Inside Out and all the images you see in this review are owned by Walt Disney Studios
Directed by Pete Docter
Is it too late for the Herman’s Head jokes? It is? Okay then. Anyway, we once again find ourselves with another film from the world’s most harshly criticized 9.5 out of 10 studio. It’s hard to deny that the Pixar brand has become somewhat tarnished in recent years what with Cars 2 being a critical bomb and Brave not living up to expectations for many. That and the fact that they’re gonna start cranking out sequels left and right for the next decade. Still, you can’t deny that Pixar on a bad day is still gonna be better than a lot of other studios on a good day. So where does Inside Out fall on the Pixar scale? Eh… we’ll get to that in a minute. First, what is this movie about?
Inside out is about the brain of an eleven year old girl named Riley. Inside of her head (and everyone else’s as we find out throughout the movie) are five key emotions that control everything she feels; Joy, Sadness, Anger, Disgust, and Fear played by Amy Poehler, Phyllis Smith, Lewis Black, Mindy Kaling, and Bill Hader respectively. Things are going well for them through Riley’s adolescence (especially joy) until her family moves from her childhood home to a dumpy apartment in San Francisco. This causes some unrest between the emotions as they try to figure out how to deal with these new changes and it especially cause tensions between Joy and Sadness, the former wanting Riley to stay positive about this experience, and the latter (kinda unknowingly) beginning to assert herself more. Shenanigans ensue and it eventually leads to Joy and Sorrow being launched out of the command center and into the outer regions of Riley’s consciousness along with some key memories that neither one of them want Riley to lose. So the movie basically becomes a journey for these two to hash out their differences while the remaining emotions (Anger, Disgust, and Fear) try to compensate as best they can for the missing two.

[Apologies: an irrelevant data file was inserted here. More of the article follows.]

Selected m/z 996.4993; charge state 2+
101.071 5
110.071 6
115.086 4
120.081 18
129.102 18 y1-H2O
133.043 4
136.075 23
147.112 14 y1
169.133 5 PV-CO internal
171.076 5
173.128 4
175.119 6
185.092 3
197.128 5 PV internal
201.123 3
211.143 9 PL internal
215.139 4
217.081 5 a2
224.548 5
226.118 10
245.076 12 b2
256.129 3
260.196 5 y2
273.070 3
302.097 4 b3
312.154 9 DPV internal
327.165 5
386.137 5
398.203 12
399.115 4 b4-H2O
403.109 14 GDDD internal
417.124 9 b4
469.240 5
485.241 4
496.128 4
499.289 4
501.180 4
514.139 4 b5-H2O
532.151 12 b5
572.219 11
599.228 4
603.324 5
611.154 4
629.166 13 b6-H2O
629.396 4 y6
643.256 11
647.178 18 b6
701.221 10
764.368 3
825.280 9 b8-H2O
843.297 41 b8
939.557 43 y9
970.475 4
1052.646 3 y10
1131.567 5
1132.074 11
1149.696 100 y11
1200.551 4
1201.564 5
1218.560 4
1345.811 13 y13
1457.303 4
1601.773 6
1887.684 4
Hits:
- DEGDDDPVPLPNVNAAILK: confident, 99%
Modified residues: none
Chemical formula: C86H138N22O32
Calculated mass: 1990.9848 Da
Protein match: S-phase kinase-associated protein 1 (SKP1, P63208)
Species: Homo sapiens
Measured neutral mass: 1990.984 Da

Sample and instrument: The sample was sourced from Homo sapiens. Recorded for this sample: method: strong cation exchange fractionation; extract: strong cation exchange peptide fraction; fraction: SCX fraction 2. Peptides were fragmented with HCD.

What this movie does right is play with the idea of personifying Riley’s emotions. The Herman’s Head comparisons aren’t unfounded, and while I haven’t seen a lot of that show, this movie is certainly hitting those same beats. What this movie has that Herman’s Head DOESN’T have is good writing (sorry, but that show was CHEESE-TASTIC) as well as stunning animation. Every one of the emotions are wonderfully realized, animate fluidly and have their own little ticks that give them each a unique flavor and make them eminently enjoyable to watch on screen. If you couldn’t guess already, my favorite was definitely the little man with a bad temper played by everyone’s favorite hilarious curmudgeon!
Unfortunately, the majority of the film isn’t about the five of them working together to help Riley through hard times, and instead (as I mentioned earlier) is about Sadness and Joy going on a road trip through this little girl’s brain and the less than stellar concepts they come up for it. For such a simple goal (go from point A to point B) they have to throw in so many roadblocks to keep these two away from their destination just so they can come in in the nick of time to save Riley.
Whenever they would cut to these two trying to simply walk from one place to another and fail spectacularly, I just ended up tuning out because it felt like padding. Let’s go through the long term memory for a bit. Oh look! It’s Imagination Land! Now let’s see where her dreams come from. Oh no! We have to go to the subconscious! Just delays upon delays to keep these two away and the scenes aren’t nearly as entertaining as what the other three are doing up in the command center. My problem here is similar to my problem with Jurassic World, in that the concept and ideas they come up with (especially early) on are far more interesting that the stuff that feels like it needs to be there to make it a movie. I would have loved this to be more of a bottle film where the five emotions start to argue more and more over what to do to get Riley through this big change in her life, but instead we just copy the central conflict of the first Toy Story (and the second and third Toy Story now that I think about it) while throwing in a pink elephant to spice things up and fill the sidekick quota.